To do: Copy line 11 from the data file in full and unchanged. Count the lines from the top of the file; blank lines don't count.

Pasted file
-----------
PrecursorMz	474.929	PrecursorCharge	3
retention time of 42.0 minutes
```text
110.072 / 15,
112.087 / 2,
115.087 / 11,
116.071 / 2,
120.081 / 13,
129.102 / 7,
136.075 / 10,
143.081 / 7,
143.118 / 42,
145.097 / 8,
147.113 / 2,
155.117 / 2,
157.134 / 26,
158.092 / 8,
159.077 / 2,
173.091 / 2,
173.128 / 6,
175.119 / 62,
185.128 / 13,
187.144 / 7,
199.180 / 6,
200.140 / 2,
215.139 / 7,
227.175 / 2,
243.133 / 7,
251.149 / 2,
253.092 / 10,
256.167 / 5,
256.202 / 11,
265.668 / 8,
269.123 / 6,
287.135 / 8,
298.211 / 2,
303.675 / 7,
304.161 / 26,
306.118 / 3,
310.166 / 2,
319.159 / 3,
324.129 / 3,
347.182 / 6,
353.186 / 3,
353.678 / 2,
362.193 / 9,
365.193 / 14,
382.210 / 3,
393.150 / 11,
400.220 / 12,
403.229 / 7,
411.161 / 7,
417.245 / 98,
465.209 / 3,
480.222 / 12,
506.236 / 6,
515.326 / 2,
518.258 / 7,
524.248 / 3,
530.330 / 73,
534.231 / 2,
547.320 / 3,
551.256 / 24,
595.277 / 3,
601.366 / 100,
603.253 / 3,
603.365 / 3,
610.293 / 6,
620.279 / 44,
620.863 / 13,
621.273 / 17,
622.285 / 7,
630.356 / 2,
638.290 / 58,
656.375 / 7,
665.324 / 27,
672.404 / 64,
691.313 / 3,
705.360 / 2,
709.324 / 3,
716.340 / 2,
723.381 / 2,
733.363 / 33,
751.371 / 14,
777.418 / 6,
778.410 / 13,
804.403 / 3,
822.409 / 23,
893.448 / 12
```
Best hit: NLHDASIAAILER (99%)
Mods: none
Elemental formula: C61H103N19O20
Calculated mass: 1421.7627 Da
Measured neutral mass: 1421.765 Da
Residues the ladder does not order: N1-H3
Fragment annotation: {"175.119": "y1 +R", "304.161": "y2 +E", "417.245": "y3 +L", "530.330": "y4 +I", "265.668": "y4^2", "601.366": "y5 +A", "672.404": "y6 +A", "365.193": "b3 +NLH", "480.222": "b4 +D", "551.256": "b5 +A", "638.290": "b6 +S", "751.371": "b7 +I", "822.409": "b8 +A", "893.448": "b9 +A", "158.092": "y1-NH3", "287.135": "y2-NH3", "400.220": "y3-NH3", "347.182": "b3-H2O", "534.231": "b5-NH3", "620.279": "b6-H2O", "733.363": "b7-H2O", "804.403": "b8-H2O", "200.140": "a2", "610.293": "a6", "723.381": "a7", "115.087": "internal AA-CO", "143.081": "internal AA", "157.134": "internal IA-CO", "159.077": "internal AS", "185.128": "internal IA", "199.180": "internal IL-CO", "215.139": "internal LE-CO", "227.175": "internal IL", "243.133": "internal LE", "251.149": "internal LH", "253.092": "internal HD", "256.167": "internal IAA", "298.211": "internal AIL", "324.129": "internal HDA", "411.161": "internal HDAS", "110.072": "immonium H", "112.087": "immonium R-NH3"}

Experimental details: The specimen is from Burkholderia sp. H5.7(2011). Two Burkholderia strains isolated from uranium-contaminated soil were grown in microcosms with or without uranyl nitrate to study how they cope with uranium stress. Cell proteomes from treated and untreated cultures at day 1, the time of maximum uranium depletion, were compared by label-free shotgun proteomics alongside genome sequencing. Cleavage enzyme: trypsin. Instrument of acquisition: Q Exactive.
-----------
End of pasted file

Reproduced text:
143.081 / 7,